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There was also concern throughout the western world that the real threat was Russia and the Communists who were bent on radical governmental change. Hitler went on to systematically align with nations that would support him, even making a non-aggression policy with Poland, a nation he would swiftly overtake and whose population he would eradicate (Paxton 329). As early as 1933, Hitler had envisioned a Germany which he would lead and a Europe which would proverbially fall to its knees in his wake.

One of the ways they determined to rebuild the morale of their countrymen was to create a whipping boy of sorts. The German people would be better off emotionally and morally if there were a group that could be made into scapegoats. By placing all the people's blame on this group, the German government could effectively alleviate their own responsibility and uniformly cast the people's dissatisfaction off of themselves. Hitler and his fellow leaders attacked Jews, teen rebels, the homosexuals, Gypsies, vagrants, and the mentally or physically handicapped (Paxton 285). Starting in 1933, anyone who was not Aryan, which is to say not of "pure" German heritage, was dismissed from civil service positions. The ramifications for these non-Aryans included losing ownership of businesses as well as their homes and their positions of employment. It culminated with a declaration wherein anyone non-Aryan, particularly those with any Jewish heritage would be denied their citizenship, no matter how long the person in question had lived in the country.

In 1938, the three axis powers, Germany, Japan, and Italy met in Munich along with Great Britain's Neville Chamberlain and France's Eduoard Daladier. At this conference, the Axis countries made promises to what would become the Allied forces. Among these pledges was that Germany would not try to take any additional territory from European nations. Of course, this was an empty promise and by March of the following year, Germany would take over all of Czechoslovakia. This would be followed by the invasion of Poland five months later.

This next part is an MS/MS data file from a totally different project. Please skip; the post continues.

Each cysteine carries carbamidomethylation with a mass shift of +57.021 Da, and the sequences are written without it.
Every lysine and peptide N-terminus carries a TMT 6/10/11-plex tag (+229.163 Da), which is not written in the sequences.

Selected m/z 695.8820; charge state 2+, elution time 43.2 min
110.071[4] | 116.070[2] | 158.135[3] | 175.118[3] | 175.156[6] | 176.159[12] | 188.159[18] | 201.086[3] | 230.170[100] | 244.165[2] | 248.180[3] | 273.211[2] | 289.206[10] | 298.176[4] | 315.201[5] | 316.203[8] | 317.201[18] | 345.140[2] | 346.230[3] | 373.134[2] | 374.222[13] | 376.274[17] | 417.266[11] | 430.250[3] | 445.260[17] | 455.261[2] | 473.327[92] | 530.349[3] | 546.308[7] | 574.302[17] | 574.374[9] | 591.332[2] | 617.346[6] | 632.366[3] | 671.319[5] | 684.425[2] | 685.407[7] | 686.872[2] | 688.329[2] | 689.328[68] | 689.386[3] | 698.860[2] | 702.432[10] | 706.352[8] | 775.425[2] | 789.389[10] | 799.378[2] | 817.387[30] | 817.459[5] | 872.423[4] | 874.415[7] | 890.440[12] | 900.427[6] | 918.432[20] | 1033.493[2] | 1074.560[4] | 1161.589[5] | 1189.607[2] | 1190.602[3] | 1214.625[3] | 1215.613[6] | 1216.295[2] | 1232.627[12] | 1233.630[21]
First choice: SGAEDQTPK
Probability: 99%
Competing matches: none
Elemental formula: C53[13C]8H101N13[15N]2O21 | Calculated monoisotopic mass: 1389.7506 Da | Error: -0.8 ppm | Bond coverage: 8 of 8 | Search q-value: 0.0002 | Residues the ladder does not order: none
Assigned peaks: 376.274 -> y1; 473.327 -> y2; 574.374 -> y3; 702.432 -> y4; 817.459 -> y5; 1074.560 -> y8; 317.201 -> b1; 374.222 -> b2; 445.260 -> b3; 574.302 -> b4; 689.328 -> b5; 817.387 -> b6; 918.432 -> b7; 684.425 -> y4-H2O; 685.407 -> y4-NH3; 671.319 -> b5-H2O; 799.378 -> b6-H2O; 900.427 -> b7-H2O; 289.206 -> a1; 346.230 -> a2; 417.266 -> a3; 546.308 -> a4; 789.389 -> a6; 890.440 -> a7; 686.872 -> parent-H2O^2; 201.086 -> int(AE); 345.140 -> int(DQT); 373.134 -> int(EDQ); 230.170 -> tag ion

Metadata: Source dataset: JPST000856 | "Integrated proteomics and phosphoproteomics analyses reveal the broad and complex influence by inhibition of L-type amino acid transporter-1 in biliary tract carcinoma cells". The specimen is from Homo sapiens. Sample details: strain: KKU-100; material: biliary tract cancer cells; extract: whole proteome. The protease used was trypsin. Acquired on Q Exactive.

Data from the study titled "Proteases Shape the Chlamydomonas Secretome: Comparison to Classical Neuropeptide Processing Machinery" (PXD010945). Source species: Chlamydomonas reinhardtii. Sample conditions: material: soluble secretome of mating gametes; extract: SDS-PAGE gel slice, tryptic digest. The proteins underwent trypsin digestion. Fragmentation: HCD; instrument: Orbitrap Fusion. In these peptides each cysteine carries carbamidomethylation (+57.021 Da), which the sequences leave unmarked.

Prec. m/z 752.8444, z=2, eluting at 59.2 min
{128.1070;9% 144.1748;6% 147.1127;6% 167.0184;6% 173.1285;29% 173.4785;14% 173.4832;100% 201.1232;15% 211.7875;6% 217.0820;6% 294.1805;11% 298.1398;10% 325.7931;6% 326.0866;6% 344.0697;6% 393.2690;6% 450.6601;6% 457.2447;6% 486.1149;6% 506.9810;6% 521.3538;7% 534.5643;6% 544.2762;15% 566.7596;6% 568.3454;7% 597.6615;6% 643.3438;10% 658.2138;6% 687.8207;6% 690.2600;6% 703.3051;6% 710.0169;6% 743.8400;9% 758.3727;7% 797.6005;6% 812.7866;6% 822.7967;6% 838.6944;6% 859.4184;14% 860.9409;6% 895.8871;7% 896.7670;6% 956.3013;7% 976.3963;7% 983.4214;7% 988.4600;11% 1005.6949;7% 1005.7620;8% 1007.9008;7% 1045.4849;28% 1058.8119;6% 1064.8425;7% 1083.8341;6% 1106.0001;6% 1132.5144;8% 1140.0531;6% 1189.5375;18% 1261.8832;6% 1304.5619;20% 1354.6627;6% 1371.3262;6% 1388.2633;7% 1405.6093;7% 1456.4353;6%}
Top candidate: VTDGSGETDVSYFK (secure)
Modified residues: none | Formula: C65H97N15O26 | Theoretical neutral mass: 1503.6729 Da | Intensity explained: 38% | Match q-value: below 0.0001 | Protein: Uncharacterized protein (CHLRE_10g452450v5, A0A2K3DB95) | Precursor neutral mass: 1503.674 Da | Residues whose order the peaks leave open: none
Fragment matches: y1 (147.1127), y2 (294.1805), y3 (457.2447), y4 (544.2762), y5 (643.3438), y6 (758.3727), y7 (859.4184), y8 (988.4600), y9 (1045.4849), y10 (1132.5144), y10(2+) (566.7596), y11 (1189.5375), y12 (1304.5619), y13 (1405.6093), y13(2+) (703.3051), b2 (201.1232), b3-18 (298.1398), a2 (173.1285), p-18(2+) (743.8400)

By 1941, the United States had unofficially taken sides against Germany and the Axis Powers. Although still technically neutral the U.S. had nonetheless been shipping supplies to Britain and her allies against the enemy. The United States was as reluctant to enter the war as Britain was during the era of appeasement. It would take a large-scale, unprovoked attack on American soil before the people of the United States provided the government with enough support to declare war on Japan, Italy, and Germany. The rest is history.

Works Cited:

Paxton, Robert O. Europe…… [read more]


Why Was WW1 Such a Senseless War? Essay

Essay  |  3 pages (793 words)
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World War I: A senseless Concept?

Prior to the start of World War I, there were premonitions of war. The Europeans did not anticipate the turn of events that would transpire during 1914. However, they had been 'reassured by liberal optimism' that if the war did occur, it would be decisively quick because of modern weaponry (Paxton, Hessler, 42). It is important to separate the Austro-Serbian War from the later events that brought France, Great Britain, Germany and Russia into the fight. Historians disagree as to the impetus of the war, however, most war scholars agree that the assassination of Archduke Franz Ferdinand and his wife on June 28, 1914 by Gavrilo Princip, a 19-year-old who shot them. Princip had been trained by the Black Hand and reportedly was passionate about uniting his people with the south Slavic Kingdom of Serbia that was independent. Efforts were made to determine whether the Kingdom of Serbia had some influence on Princip's act.

The conflict, however, spread rapidly, and the first months reportedly consisted of strong and bold attacks with troops moving rapidly on both the western and eastern fronts. The Russians were reportedly the most affected by an ultimatum between Austria to Serbia due to past Bosnian history. Russia partially mobilized based on technical considerations, with little to no thought for potential diplomatic implications (51). Around August 22, 1914, the Battle of the Frontiers occurred where approximately 27,000 French soldiers died on a single day in an offensive thrust to the east of Paris in the direction of the German borders. Erich Ludendorff and Paul von Hindenburg led the German army, August 26-30th to what has been regarded as its greatest victory on the Eastern front against Russia at the Battle of Tennenberg.

Germany attacked Belgium that was considered neutral and later France in the west. In the east, Russia attacked Austria-Hungary and Germany. To the south, Serbia was attacked by Austria-Hungary after the Battle of the Marne that took place from September 5th through the 9th, 1914. According to historians, the western front was entrenched in France and stayed that way through the remainder of the war. The eastern fronts are also said to have eventually locked their position as well. Later, the first Battle of the Marne stops the German's invasion into France.

In late 1914, the Ottoman Empire entered the warfare as well, reportedly after…… [read more]